The difference between the right word and the almost right word is the difference between lightning and the lightning bug. Mark Twain

Thursday, April 14, 2011

Shades of Gray: Chapter Twenty-Three

Things get worse.


            It had been relatively warm that morning for early November, and Ted had walked to school.  On his way home after the hearing, however, the weather had changed dramatically.  It was maybe twenty degrees, with the first few snowflakes of the year dancing on the swirling gusts of arctic air.  Ted lifted the collar of his heavy coat against the wind and hunched forward, shivering.  He was almost to his apartment building when he passed the entrance to the Riverbank Tavern, the favorite watering hole for locals.  It was nearly ten, and light, warmth, and noise poured from the bar as the front door opened, and three figures stumbled out into the night.  One Ted recognized as Mitch Summer. 
            Mitch had graduated with Ted eleven years before, and had flunked off the football team their senior year.  A construction worker in town, Mitch was a heavyset man with a ruddy complexion made even more crimson by drink and now the cold.  With him were two locals with familiar faces Ted did not know by name.  They staggered suddenly out onto the sidewalk, and Mitch lumbered into Ted blindly, bumping him hard.  Ted took a couple of steps back and raised a hand by way of apology.  Not interested in a conversation with the drunks, he started to continue on the hundred feet or so to the front door of his building.
            “Hey!” bellowed Mitch.  “What the fuck, man?”  He shoved Ted with both hands in his back, sending him nearly sprawling against the concrete curb.  Ted caught himself and stood back up.  He glanced over his shoulder.
            “Sorry, Mitch.  Didn’t mean to get in your way.  See you around.”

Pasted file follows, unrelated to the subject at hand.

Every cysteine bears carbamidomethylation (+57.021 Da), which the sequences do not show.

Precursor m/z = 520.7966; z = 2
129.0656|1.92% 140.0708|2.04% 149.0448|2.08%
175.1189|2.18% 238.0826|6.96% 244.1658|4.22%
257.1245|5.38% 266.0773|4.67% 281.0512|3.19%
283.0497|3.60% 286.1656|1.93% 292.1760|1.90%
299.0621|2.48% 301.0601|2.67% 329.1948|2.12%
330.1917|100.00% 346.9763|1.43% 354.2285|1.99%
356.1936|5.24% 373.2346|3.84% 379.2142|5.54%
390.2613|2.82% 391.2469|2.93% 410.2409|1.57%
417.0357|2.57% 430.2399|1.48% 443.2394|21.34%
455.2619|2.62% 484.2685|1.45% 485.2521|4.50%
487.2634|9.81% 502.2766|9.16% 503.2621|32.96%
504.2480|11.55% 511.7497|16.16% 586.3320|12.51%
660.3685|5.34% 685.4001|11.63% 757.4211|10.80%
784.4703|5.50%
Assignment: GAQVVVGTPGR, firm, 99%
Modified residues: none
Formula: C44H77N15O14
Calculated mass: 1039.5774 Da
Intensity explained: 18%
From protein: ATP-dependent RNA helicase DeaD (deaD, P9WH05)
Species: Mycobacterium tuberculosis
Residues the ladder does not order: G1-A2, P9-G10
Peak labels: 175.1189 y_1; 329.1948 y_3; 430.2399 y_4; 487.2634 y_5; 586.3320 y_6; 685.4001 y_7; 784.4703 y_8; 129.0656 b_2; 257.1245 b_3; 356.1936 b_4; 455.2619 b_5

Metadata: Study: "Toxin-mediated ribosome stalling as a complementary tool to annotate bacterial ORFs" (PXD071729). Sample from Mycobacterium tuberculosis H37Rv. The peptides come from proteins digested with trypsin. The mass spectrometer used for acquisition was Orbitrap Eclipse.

“It’s Gray!” Mitch Summer yelled in recognition.  Ted paused long enough to nod, then headed back down the sidewalk.  “What, too good to talk to us, you pansy-ass bitch?”  Ted heard a few quick footsteps behind him and turned just in time to catch a fist with his jaw.  He spun around from the ferocity of the blow, and tasted the warm blood in his mouth.  Turning around he felt another, connect on his temple, forcing him to the ground.  There was a ringing in his ears as Ted pushed against the ground to get up when he felt a punishing kick in his ribs, and then another.  He could hear the voices of the men he did not know, jeering at first, but then confused.  They sounded far away.
            “Mitch, man, what the fuck?” they asked in slurred tones. 
            “Knock it off, man, let’s go!”  The blows stopped, and Ted lay quietly on the sidewalk, blood dripping through his clenched teeth.  The voice that came from behind his right ear was guttural and angry, and stank of whiskey.  He tried to get up, to fight back, the rage and shame burning in his heart, but there was a knee in his back and a hand on the back of his neck holding him down.
            “Fuck you, Ted Gray, you stuck-up prick,” Mitch Summer rasped.  “So much goddamn better than everybody else.  I always hated your guts, you faggot.”  He spit on Ted’s cheek, hot and wet.  “But you’re just a loser like the rest of us, ain’tcha?”  Ted felt the fingers clench the hair on the back of his head and rap his forehead hard into the asphalt once.  The world swam as he fought to stay conscious.  The pressure on his back was gone and he rolled over, but his assailants had left.  He stared up at the night sky, shocked at the visceral frenzy of the attack.  He clambered to one knee, then unsteadily to his feet.  There was a sharp twinge in his side, and he sucked in his breath at the pain, wondering if the ribs were broken or just bruised.  He touched his head and felt a huge egg emerging there. 
            Staggering the last few yards to his apartment, Ted slowly climbed the stairs, gasping at the pain on each step.  Once inside, he gingerly took off his coat and found an icepack for his head.  Swallowing a handful of Advil, he sank gently into his couch.  He knew Mitch Summer was bad news, but the depth of his hate was a surprise to Ted.  He was just drunk, he thought.  Just bad timing.  It was a bad lie, but all he could manage at the moment.  Ted picked up the phone to call Jill, but somehow dialed Maria Varsalone’s number instead.  After few rings her voice mail picked up.
            “Maria,” he said.  “I’ll meet you Saturday night after the game.  We’ll go to Washington together.”  He hung up.
            I have to get out of this town.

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